Professor Brendan Mackey of Griffith University Climate-Change'>Climate Change Response Program is the lead author of an international study involving researchers from Australia and the U.K. Their findings are reported in "Untangling the confusion around land carbon science and Climate-Change'>climate change mitigation policy," published in the scientific journal Nature Climate-Change'>Climate Change.
The findings highlight the urgent need for policy-makers worldwide to re-think the issue as many decision-makers, national and internationally, assume that fossil fuel emissions can be offset through sequestering carbon by planting trees and other land management practices.
The study found that protecting natural forests avoids emissions that would otherwise result from logging and land clearing while also conserving biodiversity. Restoring degraded ecosystems or planting new forests helps store some of the carbon dioxide that was emitted from past land use activities.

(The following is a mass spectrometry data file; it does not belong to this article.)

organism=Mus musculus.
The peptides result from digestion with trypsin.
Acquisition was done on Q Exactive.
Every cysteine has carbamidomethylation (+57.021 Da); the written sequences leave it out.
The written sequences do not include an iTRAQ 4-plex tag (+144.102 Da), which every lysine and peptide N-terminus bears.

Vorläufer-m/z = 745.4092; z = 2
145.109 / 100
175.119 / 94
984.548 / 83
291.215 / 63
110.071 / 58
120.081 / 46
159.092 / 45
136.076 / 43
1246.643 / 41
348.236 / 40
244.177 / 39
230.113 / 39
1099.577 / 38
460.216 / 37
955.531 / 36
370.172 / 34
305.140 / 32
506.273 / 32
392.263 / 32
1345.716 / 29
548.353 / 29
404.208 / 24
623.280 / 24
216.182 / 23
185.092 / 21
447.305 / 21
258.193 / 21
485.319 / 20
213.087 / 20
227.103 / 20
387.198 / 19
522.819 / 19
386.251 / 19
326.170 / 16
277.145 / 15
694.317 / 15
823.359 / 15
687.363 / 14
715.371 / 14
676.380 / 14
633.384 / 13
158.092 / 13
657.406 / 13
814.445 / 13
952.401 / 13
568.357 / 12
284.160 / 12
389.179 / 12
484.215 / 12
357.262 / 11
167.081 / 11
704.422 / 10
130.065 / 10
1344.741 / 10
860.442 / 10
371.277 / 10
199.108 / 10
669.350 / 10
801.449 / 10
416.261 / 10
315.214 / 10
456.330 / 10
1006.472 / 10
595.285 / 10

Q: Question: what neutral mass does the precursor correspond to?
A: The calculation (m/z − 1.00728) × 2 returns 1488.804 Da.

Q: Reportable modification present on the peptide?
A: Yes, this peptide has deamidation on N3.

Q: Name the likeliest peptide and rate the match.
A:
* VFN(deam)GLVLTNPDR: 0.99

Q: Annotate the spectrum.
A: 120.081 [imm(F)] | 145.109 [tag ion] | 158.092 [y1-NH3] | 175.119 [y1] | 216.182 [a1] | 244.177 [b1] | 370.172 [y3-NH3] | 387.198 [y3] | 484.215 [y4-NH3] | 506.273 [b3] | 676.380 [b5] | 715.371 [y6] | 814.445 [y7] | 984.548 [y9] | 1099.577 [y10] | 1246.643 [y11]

"These land management actions should be rewarded as they are an important part of the solution," Professor Mackay said.
"However, no amount of reafforestation or growing of new trees will ultimately off-set continuing CO2 emissions due to environmental constraints on plant growth and the large amounts of remaining fossil fuel reserves.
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